Domestic killers with a history of compulsive behavior face harsher penalties
Offenders with a history of coercive or controlling behavior toward their victims will face tougher penalties under new government plans.
The use of excessive or gratuitous force is also becoming an aggravating factor in sentencing decisions for murder, the Department of Justice (MoJ) said.
The law will be changed following recommendations by Clare Wade KC in an independent review of domestic homicide convictions commissioned in 2021.
The changes I’m announcing today will mean longer jail terms for those who kill women in the home by giving more consideration to the specific factors involved, whether it be controlling and coercive behavior or particularly cruel cases labeled “overkill “ is known.
Ms Wade, who served as defense attorney for Sally Challen, the first woman to have her murder conviction overturned under coercive control laws, said the current sentence framework does not adequately reflect that many domestic homicides are preceded by years of abuse, the MoJ said.
Justice Secretary Dominic Raab said: “This Government will do everything it can to protect vulnerable women and keep in prison longer those who attack or threaten them.
“The changes I’m announcing today will mean longer jail sentences for those who kill women in the home by giving more consideration to the specific factors involved, whether it be controlling and coercive behavior or particularly cruelty cases classified as ‘ Overkill’ is known.”
Carole Gould and Julie Devey, who co-founded the campaign organization Killed Women after the deaths of their daughters, said in a joint statement: “After years of campaigning, we welcome today’s government announcements, but they must only be the beginning of the fundamental reform that is needed to ensure that murderers of women face punishments that reflect the cruelty and brutality of their crimes.”
The couple called on the government to ensure the changes “are felt in courtrooms”.
Domestic killing is defined as a death resulting from violence, abuse, or neglect by a partner, ex-partner, relative, or member of the same household.
Far too many people in the UK lose their lives to a current or former partner
Controlling or coercing behavior was introduced as a criminal offense under the Serious Crimes Act 2015 and can include physical or sexual violence, economic, emotional or psychological abuse and threats.
More than half (51%) of the homicides examined in the Wade Review involved controlling or coercing behavior.
Patrick Ryan, chief executive of domestic violence service Hestia, said: “Far too many people across the UK are losing their lives at the hands of a current or former partner.
“As a specialist domestic violence charity, Hestia welcomes these harsher penalties and we now await a more detailed and resourced plan.
“In particular, we welcome the recognition of other forms of violence, including coercive measures.
“Survivors often tell us they have been abused for years before the physical violence escalates, and it is right that we take that into account in sentencing.”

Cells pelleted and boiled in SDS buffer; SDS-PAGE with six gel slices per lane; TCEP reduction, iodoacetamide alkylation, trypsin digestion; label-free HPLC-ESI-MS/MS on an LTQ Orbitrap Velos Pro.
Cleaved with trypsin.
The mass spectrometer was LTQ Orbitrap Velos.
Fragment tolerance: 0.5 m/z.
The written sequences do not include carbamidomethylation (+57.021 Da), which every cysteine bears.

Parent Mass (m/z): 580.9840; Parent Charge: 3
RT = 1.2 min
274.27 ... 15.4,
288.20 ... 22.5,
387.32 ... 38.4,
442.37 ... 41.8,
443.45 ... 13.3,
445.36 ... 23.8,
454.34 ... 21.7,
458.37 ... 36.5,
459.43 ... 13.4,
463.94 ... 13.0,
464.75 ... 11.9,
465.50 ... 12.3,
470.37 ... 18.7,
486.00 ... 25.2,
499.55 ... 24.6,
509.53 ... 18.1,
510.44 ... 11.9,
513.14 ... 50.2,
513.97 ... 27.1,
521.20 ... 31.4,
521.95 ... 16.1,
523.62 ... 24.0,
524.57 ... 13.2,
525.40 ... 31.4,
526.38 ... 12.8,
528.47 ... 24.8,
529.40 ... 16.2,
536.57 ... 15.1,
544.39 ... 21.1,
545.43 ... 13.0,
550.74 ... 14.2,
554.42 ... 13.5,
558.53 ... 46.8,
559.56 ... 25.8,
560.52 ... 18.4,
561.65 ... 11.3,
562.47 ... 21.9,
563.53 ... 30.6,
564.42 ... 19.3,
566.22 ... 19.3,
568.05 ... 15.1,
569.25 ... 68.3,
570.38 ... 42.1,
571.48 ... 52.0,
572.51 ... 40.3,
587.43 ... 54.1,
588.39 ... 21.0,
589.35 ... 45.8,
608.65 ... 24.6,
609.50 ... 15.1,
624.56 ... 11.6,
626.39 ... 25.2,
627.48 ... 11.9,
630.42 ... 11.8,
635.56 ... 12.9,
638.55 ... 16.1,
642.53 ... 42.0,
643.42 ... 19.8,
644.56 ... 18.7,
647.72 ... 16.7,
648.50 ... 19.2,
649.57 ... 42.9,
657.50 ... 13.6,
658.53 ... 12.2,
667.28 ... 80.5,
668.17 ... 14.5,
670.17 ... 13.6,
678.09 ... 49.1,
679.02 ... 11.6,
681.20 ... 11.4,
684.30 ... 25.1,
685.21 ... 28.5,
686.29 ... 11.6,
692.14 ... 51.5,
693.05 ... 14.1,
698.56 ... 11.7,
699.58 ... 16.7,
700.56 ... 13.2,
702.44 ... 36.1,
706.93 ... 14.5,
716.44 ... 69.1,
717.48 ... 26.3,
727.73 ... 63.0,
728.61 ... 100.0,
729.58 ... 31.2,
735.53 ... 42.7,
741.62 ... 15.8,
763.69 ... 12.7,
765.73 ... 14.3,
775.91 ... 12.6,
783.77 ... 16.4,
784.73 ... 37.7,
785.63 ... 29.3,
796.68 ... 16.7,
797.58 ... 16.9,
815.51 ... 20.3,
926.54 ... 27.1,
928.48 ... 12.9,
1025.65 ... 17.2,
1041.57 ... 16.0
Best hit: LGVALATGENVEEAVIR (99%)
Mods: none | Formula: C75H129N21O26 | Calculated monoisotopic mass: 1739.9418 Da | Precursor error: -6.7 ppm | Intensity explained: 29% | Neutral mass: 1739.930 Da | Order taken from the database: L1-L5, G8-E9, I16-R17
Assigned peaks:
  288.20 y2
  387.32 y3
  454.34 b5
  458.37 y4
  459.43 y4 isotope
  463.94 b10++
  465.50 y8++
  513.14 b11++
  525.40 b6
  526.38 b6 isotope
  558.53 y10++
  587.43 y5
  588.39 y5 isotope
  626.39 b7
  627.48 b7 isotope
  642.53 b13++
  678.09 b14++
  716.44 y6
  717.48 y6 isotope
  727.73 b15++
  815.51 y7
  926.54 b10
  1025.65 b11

After years of electoral campaigning, we welcome today’s government announcements, but they must only be the beginning of the fundamental reform needed to ensure that murderers of women face punishments that reflect the cruelty and brutality of their crimes
A public consultation will be launched to determine whether a higher sentence of 25 years should be used in murder cases with a history of control and coercive ill-treatment.
Currently, the 25-year starting point only applies to homicides where a knife was deliberately brought to the scene.
The government has also asked the Sentencing Council to review manslaughter sentencing guidelines to tell judges that cases where death occurs through rough sex should be punished with longer prison sentences.
While the law clearly states that there is no such thing as a “harsh sex defense,” the review found the high risk of death should be reflected in sentences that may be several years longer, the MoJ said.
Conservative MP Laura Farris last year urged ministers to back proposals for a minimum sentence of 12 years for sex-motivated manslaughter, fearing the law does not adequately punish such crimes.
Ms Farris said: “I am pleased with today’s decision which will result in perpetrators receiving much harsher sentences for so blatantly disregarding the lives of their victims.
“In recent years there have been some appalling cases of men receiving derisive punishment for brutal murders, including strangling. The announcement recognizes the gendered nature of these crimes and the fact that they are often part of broader patterns of domestic violence.
“We will not solve violence against women overnight, but today’s decision shows that these crimes are being treated with the seriousness they deserve.”
The government will respond fully to the Wade Review in the summer.
https://www.standard.co.uk/news/politics/killers-government-dominic-raab-conservative-b1067991.html Domestic killers with a history of compulsive behavior face harsher penalties